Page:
This data is from 2019, but I imagine that things would look pretty similar today and that it might even be a little more pronounced. The dataset from the above article looked at how many people have cars in a given area (a darker dot = fewer cars) and then plotted this against population density and income per capita.
Here’s what that looks like for the regions of New York, Boston, Los Angeles, and Houston (data from 2013 to 2017):
What is fascinating about these charts is that they show two different correlations. In dense and transit-rich cities such as New York and Boston, car usage is most closely linked with population density and not with income. The dark dots form a horizontal line near the top.
However, in the case of Los Angeles and Houston, car usage is instead most closely linked with income and not with population density. The dark dots form a vertical line near the left — the lowest income per capita.
So what does this tell us?
It tells us that if you design a city to broadly require a car, then you are likely to sort people based on those that can afford a lot of car and those that cannot. On the other hand, if you design a city around transit, then you are likely to instead create a place where both the rich and poor get around in similar ways.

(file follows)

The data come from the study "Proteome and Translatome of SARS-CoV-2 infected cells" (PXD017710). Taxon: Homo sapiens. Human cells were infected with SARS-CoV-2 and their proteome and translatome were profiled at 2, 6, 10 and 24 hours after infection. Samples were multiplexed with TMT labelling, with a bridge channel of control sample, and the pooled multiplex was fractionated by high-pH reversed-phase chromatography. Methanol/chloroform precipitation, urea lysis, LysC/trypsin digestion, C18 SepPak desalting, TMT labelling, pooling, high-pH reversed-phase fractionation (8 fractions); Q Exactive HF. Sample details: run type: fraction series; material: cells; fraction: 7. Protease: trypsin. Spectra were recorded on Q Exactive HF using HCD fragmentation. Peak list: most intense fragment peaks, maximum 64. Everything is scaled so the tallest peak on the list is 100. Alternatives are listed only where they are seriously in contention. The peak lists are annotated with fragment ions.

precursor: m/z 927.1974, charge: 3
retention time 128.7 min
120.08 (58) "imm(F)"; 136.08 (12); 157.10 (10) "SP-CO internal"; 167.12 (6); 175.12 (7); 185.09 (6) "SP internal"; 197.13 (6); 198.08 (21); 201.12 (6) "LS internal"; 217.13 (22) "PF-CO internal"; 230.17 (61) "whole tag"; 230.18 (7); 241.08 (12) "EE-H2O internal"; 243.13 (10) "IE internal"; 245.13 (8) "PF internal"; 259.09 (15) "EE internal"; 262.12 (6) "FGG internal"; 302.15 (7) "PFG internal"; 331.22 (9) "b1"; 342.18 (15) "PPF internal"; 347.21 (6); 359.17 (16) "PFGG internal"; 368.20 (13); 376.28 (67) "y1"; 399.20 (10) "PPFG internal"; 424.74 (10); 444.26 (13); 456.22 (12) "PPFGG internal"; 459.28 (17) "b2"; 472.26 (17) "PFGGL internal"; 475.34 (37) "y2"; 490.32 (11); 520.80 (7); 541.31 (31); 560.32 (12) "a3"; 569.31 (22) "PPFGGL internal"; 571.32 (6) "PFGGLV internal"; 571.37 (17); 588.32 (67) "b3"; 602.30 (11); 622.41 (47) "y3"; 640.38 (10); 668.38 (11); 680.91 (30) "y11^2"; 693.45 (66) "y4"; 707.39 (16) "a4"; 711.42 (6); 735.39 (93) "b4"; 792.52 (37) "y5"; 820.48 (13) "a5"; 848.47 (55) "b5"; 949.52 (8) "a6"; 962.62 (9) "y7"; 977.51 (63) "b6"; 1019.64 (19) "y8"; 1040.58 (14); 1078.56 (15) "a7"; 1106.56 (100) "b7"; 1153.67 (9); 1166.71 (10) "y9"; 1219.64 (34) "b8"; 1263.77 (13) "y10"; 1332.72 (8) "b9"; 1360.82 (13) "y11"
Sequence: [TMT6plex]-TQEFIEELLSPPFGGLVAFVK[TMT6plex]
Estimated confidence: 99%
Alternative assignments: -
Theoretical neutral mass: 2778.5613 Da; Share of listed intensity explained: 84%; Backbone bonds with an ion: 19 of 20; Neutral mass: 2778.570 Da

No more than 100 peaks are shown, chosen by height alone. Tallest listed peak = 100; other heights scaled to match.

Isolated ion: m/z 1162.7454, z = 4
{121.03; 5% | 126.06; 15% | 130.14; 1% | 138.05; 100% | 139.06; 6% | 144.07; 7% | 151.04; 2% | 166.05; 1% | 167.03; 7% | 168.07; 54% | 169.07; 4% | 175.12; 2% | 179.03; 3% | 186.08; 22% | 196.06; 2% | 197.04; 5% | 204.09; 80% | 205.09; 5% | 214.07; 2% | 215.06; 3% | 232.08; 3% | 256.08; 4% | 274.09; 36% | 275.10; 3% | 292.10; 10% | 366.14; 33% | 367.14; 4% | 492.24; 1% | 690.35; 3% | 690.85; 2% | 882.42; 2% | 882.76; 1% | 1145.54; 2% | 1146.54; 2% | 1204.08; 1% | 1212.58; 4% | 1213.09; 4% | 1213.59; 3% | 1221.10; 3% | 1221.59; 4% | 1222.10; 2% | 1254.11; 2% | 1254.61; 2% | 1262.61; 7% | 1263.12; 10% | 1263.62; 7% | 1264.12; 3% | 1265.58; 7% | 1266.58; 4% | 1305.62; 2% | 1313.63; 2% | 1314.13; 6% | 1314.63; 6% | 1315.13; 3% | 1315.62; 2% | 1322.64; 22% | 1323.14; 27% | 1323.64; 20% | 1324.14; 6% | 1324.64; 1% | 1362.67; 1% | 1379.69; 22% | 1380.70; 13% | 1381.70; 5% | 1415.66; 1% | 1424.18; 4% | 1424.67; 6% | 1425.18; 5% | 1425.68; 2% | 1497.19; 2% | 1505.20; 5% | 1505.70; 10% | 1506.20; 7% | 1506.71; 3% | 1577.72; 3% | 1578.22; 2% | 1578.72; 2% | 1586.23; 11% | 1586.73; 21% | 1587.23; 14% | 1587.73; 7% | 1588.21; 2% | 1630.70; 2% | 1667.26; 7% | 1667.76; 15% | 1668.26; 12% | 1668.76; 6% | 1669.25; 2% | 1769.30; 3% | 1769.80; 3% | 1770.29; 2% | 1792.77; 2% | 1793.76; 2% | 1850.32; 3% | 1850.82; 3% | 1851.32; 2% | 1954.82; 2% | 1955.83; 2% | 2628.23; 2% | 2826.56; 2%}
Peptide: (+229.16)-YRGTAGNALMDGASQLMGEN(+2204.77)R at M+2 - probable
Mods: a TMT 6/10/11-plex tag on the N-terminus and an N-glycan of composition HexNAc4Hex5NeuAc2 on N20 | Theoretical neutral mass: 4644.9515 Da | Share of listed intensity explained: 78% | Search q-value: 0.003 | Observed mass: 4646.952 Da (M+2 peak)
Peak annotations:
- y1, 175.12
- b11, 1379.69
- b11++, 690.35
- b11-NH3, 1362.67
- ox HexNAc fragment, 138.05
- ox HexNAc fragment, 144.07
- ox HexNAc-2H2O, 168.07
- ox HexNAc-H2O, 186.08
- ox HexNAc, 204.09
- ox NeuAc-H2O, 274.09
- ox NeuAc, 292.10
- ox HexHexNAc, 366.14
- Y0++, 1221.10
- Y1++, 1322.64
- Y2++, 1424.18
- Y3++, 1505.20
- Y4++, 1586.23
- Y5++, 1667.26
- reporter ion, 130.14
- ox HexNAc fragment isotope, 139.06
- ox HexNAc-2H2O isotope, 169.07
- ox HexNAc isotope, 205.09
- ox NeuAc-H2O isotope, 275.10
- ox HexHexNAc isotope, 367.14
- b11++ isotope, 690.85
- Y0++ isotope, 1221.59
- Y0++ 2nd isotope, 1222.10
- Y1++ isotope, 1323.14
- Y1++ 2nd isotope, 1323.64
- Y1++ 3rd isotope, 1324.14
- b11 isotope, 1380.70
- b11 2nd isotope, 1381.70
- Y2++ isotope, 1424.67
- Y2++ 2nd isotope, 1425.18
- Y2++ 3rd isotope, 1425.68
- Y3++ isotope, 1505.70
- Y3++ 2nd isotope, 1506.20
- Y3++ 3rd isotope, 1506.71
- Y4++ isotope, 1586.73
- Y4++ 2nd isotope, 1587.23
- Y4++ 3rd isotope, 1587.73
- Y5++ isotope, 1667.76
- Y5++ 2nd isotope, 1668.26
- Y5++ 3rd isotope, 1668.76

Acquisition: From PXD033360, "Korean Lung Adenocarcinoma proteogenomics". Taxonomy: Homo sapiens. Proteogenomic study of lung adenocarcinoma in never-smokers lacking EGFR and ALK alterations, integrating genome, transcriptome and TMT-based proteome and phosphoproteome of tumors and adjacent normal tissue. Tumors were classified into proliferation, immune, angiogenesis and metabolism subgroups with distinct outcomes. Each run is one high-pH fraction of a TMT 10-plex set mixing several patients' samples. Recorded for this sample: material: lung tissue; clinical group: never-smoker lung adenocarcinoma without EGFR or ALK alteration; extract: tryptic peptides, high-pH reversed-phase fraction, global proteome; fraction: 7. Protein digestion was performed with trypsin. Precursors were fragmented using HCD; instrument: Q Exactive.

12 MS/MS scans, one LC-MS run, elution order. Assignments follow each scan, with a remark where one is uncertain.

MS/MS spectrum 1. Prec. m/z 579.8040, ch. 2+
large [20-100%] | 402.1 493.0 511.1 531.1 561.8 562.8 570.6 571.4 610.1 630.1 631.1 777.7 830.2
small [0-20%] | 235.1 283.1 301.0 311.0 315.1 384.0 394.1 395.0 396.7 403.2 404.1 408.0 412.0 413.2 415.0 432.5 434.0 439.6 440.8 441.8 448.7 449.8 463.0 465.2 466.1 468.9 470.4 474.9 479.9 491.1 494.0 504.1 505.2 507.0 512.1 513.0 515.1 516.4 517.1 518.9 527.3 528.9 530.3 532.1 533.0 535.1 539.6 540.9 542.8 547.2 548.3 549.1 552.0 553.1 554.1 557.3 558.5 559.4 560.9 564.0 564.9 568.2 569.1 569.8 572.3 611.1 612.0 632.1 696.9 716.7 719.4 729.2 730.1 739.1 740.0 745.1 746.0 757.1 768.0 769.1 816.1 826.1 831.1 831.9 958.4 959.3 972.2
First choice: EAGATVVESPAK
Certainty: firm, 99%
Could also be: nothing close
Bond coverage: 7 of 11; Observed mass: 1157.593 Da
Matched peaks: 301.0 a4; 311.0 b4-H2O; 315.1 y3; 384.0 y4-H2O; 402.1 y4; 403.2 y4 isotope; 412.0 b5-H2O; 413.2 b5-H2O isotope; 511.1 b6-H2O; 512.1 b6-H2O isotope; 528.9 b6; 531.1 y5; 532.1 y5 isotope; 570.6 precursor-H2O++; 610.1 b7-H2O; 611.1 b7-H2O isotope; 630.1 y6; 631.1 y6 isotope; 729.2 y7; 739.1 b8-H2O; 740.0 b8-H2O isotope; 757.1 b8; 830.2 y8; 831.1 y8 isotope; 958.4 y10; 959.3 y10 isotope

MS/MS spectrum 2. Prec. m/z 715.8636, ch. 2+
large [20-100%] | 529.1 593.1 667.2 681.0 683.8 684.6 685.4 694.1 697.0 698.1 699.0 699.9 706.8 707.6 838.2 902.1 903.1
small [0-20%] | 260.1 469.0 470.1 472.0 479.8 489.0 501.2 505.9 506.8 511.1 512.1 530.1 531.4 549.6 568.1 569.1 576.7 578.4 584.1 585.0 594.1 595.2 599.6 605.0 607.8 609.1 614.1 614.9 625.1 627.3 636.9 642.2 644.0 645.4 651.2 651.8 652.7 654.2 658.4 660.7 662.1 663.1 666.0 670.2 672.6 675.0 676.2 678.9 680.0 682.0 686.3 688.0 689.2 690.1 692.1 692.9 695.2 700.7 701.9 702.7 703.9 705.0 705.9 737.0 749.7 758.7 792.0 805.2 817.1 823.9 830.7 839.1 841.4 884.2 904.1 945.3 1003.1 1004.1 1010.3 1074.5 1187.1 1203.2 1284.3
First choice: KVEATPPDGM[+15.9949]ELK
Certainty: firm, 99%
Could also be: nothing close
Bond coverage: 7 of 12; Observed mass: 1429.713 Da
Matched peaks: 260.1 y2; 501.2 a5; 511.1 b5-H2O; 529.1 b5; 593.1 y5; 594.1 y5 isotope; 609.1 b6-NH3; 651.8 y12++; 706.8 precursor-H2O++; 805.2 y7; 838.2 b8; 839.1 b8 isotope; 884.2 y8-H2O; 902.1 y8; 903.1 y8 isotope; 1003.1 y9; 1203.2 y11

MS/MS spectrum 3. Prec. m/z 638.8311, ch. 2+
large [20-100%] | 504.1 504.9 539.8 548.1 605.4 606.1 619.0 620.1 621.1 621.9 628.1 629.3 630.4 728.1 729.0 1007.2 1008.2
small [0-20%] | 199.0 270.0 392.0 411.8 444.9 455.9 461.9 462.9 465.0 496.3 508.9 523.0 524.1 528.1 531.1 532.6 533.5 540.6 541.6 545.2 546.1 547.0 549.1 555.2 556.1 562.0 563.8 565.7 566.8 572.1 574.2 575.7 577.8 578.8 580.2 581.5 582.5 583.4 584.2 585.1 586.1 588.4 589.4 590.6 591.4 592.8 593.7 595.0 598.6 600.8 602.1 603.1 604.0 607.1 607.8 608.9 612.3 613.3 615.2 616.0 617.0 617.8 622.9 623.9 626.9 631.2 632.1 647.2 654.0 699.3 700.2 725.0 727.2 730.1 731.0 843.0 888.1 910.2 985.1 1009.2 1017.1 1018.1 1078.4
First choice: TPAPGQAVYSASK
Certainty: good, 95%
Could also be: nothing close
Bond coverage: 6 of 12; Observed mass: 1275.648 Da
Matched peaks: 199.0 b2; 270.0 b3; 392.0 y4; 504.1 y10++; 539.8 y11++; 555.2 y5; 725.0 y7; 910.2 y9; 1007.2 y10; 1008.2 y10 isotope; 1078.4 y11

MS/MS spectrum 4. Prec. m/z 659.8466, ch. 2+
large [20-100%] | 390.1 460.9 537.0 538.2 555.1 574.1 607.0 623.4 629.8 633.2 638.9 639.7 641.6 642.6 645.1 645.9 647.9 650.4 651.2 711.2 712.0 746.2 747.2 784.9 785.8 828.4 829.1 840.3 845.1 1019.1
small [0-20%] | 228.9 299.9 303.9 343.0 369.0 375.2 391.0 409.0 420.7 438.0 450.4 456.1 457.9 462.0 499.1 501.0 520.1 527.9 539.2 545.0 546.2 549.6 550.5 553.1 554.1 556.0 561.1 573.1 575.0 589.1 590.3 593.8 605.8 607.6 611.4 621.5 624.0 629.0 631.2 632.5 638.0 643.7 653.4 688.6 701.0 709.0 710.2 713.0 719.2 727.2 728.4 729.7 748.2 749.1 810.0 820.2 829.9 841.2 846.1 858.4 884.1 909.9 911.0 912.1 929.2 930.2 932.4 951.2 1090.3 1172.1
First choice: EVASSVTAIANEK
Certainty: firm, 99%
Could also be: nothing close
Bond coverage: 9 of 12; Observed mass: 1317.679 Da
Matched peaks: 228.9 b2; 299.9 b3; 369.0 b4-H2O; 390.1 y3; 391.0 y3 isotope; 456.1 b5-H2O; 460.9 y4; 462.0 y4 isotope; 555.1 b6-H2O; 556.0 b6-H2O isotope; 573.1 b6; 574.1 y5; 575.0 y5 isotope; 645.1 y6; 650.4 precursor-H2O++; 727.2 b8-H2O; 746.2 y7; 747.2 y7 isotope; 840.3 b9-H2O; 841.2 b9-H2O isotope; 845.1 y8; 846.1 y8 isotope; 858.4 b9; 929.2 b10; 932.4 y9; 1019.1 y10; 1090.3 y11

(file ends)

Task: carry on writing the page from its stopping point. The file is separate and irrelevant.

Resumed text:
There is also evidence that the latter is being increasingly viewed as more desirable. 2017 was the first year in the US where high-income young people (ages 26 to 33) drove less than low-income young people. Presumably these high-income people had choices, and so I tend to view this as a preference.
As a whole, this is surely a good thing for our cities. But now I think we need to be careful not to allow density and walkability to become the new luxury that only the rich can afford.